The last post suggested constructing a fighting robot machine as a team building exercise. As a sole proprietor for the last eleven years, I am a bit out of the loop on the current thinking on this once “hot topic.” Many “Ropes Courses” have appeared in parks and campgrounds, but they may get no more use than the world class Frisbee golf course in the park across the street from me.
Over the years, I participated in a number of professionally developed programs that were supposed to overcome personal conflicts and mold the staff into a smooth- running managing machine. Some thought to do this via physical challenges — e.g., the ropes course — or through sports such as golf, tennis, or bowling.
When a gear shop had over 1,000 employees, the sports angle worked great. Departments fielded squads, people got to know each other, and massive amounts of adult beverages were consumed. Over time, things deteriorated with “ringers” and “transfers” brought in by overly competitive “leaders.” As headcounts declined it got difficult to justify the sports budget.
The best “teams” I worked on were forged by challenging projects. My walkie-talkie- tossing co-worker (see Tuesday’s blog) was a genius at figuring out “workarounds” so parts could still progress despite someone breaking a critical tool, scrapping a key forging, or forgetting to order some bearings. Another guy with a “salty” reputation might give you a dozen reasons why you were a worthless waste of oxygen before quietly going out of his way to juggle a dozen machine schedules to get your problem part expedited.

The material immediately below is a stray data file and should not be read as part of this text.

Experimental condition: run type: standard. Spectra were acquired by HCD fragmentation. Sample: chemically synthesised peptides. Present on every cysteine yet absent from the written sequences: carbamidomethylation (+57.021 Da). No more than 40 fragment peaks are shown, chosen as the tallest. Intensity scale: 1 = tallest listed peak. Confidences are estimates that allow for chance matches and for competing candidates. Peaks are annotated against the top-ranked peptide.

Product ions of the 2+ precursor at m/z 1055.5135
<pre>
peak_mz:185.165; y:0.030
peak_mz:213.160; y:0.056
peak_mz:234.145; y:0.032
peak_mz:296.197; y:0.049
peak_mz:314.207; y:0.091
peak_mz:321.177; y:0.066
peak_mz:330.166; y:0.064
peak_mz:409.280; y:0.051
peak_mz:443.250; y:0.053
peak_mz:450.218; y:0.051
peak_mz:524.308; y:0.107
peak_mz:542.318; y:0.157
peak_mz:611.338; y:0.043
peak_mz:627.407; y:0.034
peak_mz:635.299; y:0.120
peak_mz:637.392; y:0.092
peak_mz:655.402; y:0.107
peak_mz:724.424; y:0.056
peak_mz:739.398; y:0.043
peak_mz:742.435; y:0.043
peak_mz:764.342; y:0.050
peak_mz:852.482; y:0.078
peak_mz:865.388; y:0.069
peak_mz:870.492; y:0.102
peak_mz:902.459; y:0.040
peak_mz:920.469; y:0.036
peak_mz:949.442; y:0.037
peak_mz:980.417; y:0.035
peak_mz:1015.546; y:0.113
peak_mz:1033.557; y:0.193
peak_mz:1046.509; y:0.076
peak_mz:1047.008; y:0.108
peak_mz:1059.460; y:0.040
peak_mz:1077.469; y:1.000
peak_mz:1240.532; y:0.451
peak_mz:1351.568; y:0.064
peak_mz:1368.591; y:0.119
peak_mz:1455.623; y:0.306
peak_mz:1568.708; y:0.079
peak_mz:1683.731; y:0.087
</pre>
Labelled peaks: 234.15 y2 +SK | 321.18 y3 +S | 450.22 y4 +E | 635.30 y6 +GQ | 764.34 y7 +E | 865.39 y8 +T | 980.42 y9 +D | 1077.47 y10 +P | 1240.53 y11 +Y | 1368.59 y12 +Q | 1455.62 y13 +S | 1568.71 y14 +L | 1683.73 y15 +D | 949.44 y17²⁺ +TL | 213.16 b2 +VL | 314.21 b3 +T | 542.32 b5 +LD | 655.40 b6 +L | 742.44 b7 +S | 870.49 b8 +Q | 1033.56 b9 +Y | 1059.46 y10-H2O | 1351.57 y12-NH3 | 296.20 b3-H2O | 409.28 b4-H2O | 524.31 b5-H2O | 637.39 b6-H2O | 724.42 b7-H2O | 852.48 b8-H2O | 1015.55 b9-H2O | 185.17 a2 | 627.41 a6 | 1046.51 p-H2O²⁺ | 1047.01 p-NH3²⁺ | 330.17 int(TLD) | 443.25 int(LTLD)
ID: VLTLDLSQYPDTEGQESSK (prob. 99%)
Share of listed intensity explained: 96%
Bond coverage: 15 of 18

Nothing gets everyone moving in the same direction more than an intense desire to get a tough project over with. If you have ever worked a mill shutdown in the dead of winter, you will probably agree with me. Those old buildings only get warm from process heat, and until you get that process back online, you will be freezing your butt off. Similarly, nothing tastes better than an adult beverage and a good pizza after you and your “teammates” finally get a sign-off and can go home.
Attempts to force camaraderie via a contrived psychological experiment never impressed me, but I was tagged early on as someone who “worked well independently.” What do you think of team building as a company activity?”